“This is an incredible honor for myself, the NHL, the LA Kings and AEG,” said Robitaille. “This will be a historic global conference with the goal to discuss how faith and sport can work together to promote positive values, inspire youth and better serve humanity. It is a once in a lifetime opportunity.”

The event will be held October 5-7 and includes an opening ceremony with the pope, U.N. Secretary-General Ban Ki-moon and Thomas Bach, president of the International Olympic Committee.

This is the organization’s first conference, having previously participated in a two-day working session last September to formalize plans for this year’s event.

Johnny Gaudreau, $8 million man?

CALGARY, AB - OCTOBER 7: Johnny Gaudreau #13 of the Calgary Flames skates against the Vancouver Canucks in the season opener at Scotiabank Saddledome on October 7, 2015 in Calgary, Alberta, Canada. (Photo by Derek Leung/Getty Images)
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Here’s the latest on the Johnny Gaudreau-Calgary Flames contract impasse, from Eric Francis:

The Calgary Sun has learned the chasm between what the Flames are offering their franchise player and what Gaudreau’s camp is looking for is $1.5 million annually.

Sources say Gaudreau’s agent, Lewis Gross, is asking for a payday in the $8-million range while the Flames are pushing to pay between what Sean Monahan signed for ($6.375 million annual average value) and what captain Mark Giordano makes (a team-high $6.75 million AAV).

Gaudreau, a restricted free agent, finds himself in a unique situation. He hasn’t played enough games for arbitration rights and he’s also ineligible to sign an offer sheet with another club.

Translation: Calgary wields a pretty big stick in negotiations.

Still, that hasn’t (reportedly) stopped Gross from gunning for a massive payday. The AAV would make Gaudreau one of the highest-paid forwards in the game, putting him alongside Phil Kessel, Jakub Voracek, Ryan Getzlaf, Claude Giroux, Steve Stamkos, Corey Perry, Sidney Crosby, Evgeni Malkin, Alex Ovechkin, Anze Kopitar, Jonathan Toews and Patrick Kane in the $8 million-or-more-per-season club.

Gaudreau is still only 23 years old, so the pricetag could be seen as an investment for a future star. And it’s important to remember he did finish sixth in the NHL in points last season, with 78.

Still, one has to wonder if the Flames will buckle and make Gaudreau their highest-paid player. Giordano is the clubhouse leader and captain, and Monahan is regarded as one of the best young centers in the game.

One also has to wonder how much Gross is willing to come off that $8 million ask.

Chiarelli once traded Versteeg, now he’s ‘close’ to getting him back (Update)

LOS ANGELES, CA - APRIL 22:  Kris Versteeg #10 of the Los Angeles Kings celebrates his goal to tie the score 3-3 against the San Jose Sharks during the second period of Game Five of the Western Conference First Round in the 2015 NHL Stanley Cup Playoffs at Staples Center on April 22, 2016 in Los Angeles, California.  (Photo by Harry How/Getty Images)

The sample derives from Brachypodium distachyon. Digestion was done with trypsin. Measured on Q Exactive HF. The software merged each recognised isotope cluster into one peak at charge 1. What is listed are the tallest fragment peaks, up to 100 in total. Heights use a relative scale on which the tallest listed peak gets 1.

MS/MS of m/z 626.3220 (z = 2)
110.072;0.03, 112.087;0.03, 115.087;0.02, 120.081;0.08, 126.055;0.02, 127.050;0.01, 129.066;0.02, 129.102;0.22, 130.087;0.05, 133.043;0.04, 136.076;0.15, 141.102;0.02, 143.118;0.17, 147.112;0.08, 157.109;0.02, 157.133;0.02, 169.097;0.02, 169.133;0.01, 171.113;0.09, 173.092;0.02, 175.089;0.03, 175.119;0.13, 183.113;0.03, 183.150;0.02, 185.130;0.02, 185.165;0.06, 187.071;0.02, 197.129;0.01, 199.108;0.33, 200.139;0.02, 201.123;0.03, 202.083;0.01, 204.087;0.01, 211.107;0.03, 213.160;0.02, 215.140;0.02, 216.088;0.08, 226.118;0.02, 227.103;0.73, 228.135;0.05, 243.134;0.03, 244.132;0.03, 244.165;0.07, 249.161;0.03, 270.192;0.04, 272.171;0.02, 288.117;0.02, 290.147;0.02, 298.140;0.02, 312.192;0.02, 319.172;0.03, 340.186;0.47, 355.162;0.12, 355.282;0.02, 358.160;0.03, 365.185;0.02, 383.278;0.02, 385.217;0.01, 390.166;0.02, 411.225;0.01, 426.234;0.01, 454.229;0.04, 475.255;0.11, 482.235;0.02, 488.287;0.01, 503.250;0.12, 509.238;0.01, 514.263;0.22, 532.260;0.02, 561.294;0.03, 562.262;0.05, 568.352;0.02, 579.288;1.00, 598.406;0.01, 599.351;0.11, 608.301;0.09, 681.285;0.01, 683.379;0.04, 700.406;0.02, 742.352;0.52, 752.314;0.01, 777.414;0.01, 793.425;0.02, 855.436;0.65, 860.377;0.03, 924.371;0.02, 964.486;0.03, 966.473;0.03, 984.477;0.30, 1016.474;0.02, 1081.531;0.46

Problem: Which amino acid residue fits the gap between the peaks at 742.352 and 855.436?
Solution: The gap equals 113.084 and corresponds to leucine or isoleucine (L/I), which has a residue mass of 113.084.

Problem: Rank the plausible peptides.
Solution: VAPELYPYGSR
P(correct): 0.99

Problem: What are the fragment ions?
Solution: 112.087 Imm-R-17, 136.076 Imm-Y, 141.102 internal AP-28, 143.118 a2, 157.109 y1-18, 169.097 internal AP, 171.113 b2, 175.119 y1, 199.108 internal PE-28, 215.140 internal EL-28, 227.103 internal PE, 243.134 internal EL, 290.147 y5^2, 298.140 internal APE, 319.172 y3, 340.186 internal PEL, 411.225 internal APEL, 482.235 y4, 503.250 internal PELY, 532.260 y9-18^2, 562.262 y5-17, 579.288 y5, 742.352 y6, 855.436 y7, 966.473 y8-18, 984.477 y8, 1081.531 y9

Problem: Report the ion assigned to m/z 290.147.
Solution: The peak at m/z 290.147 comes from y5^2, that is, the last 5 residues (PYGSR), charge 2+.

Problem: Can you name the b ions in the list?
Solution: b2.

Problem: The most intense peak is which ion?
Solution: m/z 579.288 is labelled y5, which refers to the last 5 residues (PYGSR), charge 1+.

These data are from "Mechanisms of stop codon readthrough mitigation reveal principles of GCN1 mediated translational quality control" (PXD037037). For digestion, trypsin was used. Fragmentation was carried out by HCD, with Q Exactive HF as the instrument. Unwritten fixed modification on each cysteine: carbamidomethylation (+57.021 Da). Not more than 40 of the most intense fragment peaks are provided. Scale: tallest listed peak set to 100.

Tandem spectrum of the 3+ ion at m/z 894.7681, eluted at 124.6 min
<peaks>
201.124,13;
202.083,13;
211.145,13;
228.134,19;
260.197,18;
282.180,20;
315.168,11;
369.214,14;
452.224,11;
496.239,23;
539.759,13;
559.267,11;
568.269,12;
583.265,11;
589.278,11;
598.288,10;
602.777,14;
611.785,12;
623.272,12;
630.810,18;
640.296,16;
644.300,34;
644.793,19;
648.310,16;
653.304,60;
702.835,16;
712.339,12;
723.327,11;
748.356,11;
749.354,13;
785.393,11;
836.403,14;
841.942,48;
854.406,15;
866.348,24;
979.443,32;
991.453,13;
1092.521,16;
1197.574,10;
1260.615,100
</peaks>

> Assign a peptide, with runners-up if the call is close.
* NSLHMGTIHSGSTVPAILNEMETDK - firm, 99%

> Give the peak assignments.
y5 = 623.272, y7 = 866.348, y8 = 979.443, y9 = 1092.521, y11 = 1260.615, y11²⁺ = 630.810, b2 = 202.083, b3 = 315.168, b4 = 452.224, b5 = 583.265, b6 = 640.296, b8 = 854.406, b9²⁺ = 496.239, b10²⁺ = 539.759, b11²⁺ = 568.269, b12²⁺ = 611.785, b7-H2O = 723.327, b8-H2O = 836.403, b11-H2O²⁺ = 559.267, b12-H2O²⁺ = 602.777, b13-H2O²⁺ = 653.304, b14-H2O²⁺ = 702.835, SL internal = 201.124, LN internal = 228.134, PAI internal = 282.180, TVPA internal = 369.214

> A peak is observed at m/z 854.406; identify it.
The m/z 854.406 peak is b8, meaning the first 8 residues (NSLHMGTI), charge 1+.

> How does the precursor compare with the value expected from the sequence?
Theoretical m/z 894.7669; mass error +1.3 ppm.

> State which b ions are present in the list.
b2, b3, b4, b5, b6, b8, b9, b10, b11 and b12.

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Looks like there could be a Kris Versteeg-Peter Chiarelli reunion in Edmonton.

Per TSN’s Darren Dreger, Versteeg is “close” to agreeing to a training camp PTO with the Oilers, this after insurance complications prevented him from cementing a deal with Swiss club SC Bern.

The Chiarelli-Versteeg relationship dates back 10 years. Versteeg, originally picked by Boston at the ’04 draft, was flipped to Chicago for Brandon Bochenski in 2007 — considered to be one of Chiarelli’s worst moves during his time as Boston’s GM.

Chiarelli was familiar with Bochenski as the two spent time together in the Ottawa organization, but that familiarity failed to translate to success with the Bruins. Bochenski appeared in just 51 games for the B’s over two seasons, and had a stint in AHL Providence.

Versteeg, meanwhile, put up two 20-goal seasons in Chicago, was named a Calder finalist and helped the ‘Hawks win the Stanley Cup in 2010.

Bringing Versteeg into camp makes sense for Edmonton on a number of fronts. One, it’s a low-risk move for a guy that had a productive campaign last year — 15 goals and 38 points in 77 games split between Carolina and L.A.

Two, it gives them another natural right winger. Based on the club’s website, the depth chart currently has Jordan Eberle on the top line, followed by Nail Yakupov, Zack Kassian and Iiro Pakarinen.

Of course, this year’s first-round pick, Jesse Puljujarvi, is also a right winger and expected to play in the NHL right away.

Update: The Oilers have made it official announced the signing of Versteeg to a tryout contract.